Monday, November 14, 2011
Halloween is all about surprises -- scares, tricks, treats. This year’s surprise was Disneyland.
My 8-year-old son had no choice -- at birth, he was forced into our family. He wouldn’t get the news of going to Disneyland in advance like his friends got. No, he was going to find out upon arrival after a long, drawn-out production of a lie.
But here was the problem: Today’s kids are no dummies. When I was young, my parents could rely on my gullibility to trick me into believing anything. My son is far too skeptical for that, and so my set-up for the Disneyland surprise had to be even more elaborate than I envisioned.
Earlier this month, my wife ordered the Disneyland tickets online. Meanwhile, I outlined a script that she and I would follow in order to trick our son into the surprise. My spouse had long ago given in to my madness. Like most everything else I do, she just went along.
“Let’s just tell him now,” she said full of her own excitement.
“Can’t you just go along with me this one time?” I asked. It was Halloween time, after all, and Disneyland had to be a surprise.
We kept the secret for over a week. On the day before we were to go, we told the kid that, the next day, we’d have to go down to Orange County (where Disneyland lives) to help Grandpa (he lives in Orange County, too) run some errands. This was believable because we’d done it in the past.
The kid went right along with the story.
When he fell asleep that night, my computer called me from the other room. It seemed to know we were going to Disneyland, and it begged me to go online and check out the cool stuff planned for the Disney Halloween spooktacular. My wife wrote off the whole computer calling me thing as if I was making it up. Whatever.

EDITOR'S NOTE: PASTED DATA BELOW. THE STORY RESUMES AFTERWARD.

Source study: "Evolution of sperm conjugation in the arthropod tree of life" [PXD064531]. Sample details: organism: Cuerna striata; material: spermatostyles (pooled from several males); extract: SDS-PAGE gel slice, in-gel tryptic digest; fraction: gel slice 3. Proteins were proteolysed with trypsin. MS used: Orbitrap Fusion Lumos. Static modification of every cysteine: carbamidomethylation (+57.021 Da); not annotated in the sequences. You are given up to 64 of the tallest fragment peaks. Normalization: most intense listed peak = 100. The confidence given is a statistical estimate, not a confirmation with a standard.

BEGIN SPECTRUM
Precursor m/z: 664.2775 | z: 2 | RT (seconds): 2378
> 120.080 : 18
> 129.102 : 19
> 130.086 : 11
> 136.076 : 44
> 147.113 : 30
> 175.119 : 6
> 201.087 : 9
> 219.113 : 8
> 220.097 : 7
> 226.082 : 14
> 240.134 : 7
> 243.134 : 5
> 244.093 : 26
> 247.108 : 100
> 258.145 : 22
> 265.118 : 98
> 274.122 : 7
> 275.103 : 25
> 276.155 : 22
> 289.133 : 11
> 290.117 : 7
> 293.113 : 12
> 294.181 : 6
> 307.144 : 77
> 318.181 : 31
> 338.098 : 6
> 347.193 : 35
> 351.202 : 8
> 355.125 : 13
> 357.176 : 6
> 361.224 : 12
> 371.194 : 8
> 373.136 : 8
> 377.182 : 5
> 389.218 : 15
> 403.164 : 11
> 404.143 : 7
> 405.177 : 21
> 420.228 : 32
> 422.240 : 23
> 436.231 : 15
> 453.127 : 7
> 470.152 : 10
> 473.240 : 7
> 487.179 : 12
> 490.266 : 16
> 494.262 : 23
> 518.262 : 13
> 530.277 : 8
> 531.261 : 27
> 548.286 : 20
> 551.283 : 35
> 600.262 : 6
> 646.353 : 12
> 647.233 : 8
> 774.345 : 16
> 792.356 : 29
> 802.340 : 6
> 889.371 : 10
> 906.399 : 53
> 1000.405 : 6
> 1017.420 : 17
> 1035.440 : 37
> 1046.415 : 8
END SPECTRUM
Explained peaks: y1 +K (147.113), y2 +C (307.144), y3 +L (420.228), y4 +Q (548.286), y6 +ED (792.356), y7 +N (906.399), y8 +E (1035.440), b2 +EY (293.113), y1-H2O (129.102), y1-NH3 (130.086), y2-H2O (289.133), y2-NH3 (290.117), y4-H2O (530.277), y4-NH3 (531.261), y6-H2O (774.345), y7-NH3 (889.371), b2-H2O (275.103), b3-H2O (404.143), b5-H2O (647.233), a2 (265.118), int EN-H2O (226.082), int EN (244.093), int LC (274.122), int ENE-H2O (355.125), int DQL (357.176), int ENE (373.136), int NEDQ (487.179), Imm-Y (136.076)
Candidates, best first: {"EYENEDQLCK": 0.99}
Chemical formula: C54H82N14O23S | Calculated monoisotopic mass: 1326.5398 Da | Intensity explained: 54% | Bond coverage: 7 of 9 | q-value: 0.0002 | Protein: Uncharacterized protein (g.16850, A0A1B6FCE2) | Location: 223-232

Online, I saw how Disney dressed up the Haunted Mansion to look like the movie “Nightmare Before Christmas.” Space Mountain became haunted with a ghost that chases roller coaster riders through space. There’d be pumpkin carvers, a Halloween Tree (from the classic Ray Bradbury book of the same name), jack-o’-lanterns galore and trick-or-treating. Forget my son’s excitement -- I couldn’t wait.
On the day of the big surprise, we woke -- rather I woke and shook my wife awake -- ran into the kid’s room and woke him up, yelling, “Hurry up, get up, it’s time help Grandpa with all his errands!”
In the car, my wife and I recited the lines of my surprise script, telling our kid how we were all going to have to be patient because we had “a lot of boring shopping to do with Grandpa.” I told the boy that if he behaved well, we’d check out the Halloween store in the mall.
“Wouldn’t it be great,” I asked, veering off the script I’d written, “if they had a ‘Nightmare Before Christmas’ costume?”
My wife shot me a look, assuming I’d given away the surprise. No way -- our son had no clue.
“Check out that Disneyland billboard,” I said to my son about halfway into the drive. “Oh wow, it looks like they decorate for Halloween. I sure wish we could go.”
Again, my wife glared at me. Really? I knew what I was doing, even with my ad-libbing. Our son had no idea what was in store for him.
When we neared Disneyland, I really got into character, and I showed the world -- well, everyone in the car anyway -- that Al Pacino isn’t the only one with acting chops.
“Is this right?” I said, tapping the electronic gas gauge on my dash. “It says we need gas. I think I’m going to pull off here. Let me know if anyone sees a gas station.”
The kid totally bought my act. I took the exit before Disneyland so he wouldn’t get suspicious. I’d take back streets to the park.
“There’s a gas station,” the kid said when he saw one.
“Not Shell,” I said. “See if you can find a Chevron. I wanna put gas with Techron into my tank.”
When we got to the Disneyland parking garage, I was turning in an Oscar-worthy performance.
“What the heck?” I said. “I must’ve made a wrong turn somewhere. Where the heck are we?”
My wife turned toward our child in the back seat so she wouldn’t miss his excitement when he finally discovered where we were.
“Daddy,” he said, “we’re at Disneyland.” Now I turned around so I wouldn’t miss his excitement. But he wasn’t excited. He was annoyed.
“You gotta turn around, Dad,” he said. “There’s no Chevron in the Disneyland parking lot.”
Yup, Halloween is all about surprises. The surprise that day, however, was on my wife and me. Even as we were boarding our doom buggy in the Haunted Mansion ride, our kid was asking, “So we’re not helping Grandpa run errands today?”
Happy Halloween. Here’s to your Halloween surprise -- or lack thereof.